Researchers have found two ways of binding a citronella scent to fabric that is released as wearers sweat
Spotted: Scientists in Portugal have developed a fabric that can turn the sour smell of sweat into the sweet smell of citronella. The results can be achieved by two different methods.
In the first method, they modified cotton fibres using a protein found in pigs’ noses. The protein binds to the citronella scent molecules. At the same time, they attached a carbohydrate-linking module, which binds the scent to cotton. In the second method, the researchers used fat-like liposomes, rather than protein, to bind the citronella scent to the fabric.
The altered fabric releases the citronella scent molecules when it comes in contact with sweat, which is an acidic solution. The protein-treated fabric releases a rapid burst of scent, while the liposomes give a slower, more controlled release.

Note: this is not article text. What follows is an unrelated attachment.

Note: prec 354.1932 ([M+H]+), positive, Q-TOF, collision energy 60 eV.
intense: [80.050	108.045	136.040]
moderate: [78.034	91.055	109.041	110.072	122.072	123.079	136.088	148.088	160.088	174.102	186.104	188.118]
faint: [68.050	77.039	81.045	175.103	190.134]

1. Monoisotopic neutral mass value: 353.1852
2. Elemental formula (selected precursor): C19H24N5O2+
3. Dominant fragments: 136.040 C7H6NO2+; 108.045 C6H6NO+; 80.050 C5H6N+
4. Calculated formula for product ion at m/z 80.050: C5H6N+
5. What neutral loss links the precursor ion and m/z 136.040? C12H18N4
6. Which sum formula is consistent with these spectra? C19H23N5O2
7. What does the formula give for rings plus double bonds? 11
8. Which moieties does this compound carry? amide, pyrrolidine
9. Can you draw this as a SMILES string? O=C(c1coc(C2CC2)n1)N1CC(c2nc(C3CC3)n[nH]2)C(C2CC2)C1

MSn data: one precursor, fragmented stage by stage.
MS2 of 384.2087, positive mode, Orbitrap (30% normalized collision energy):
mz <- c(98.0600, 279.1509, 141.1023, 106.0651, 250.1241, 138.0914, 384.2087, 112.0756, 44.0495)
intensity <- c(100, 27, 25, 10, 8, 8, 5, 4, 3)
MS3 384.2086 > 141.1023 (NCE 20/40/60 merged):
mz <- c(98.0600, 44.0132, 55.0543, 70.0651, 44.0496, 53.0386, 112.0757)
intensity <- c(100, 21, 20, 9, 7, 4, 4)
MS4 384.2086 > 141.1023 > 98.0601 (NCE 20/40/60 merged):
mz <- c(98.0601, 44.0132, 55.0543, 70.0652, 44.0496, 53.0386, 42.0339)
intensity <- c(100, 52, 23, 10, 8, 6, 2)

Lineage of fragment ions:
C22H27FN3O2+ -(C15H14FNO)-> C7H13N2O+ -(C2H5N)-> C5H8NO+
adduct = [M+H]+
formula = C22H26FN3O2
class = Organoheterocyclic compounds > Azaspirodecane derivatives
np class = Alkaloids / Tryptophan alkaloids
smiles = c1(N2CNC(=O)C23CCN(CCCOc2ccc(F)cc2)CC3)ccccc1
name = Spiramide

Citronella is also an insect repellent, so the altered fabrics could keep bugs away while wearers exercise outdoors. The new fabric still needs to be tested on a larger scale, but it shows promise as a way to mask unpleasant aromas.
This is yet another example of fabrics that can respond to their environment. At Springwise, we have also seen technology used to create fabrics that use light to communicate with each other.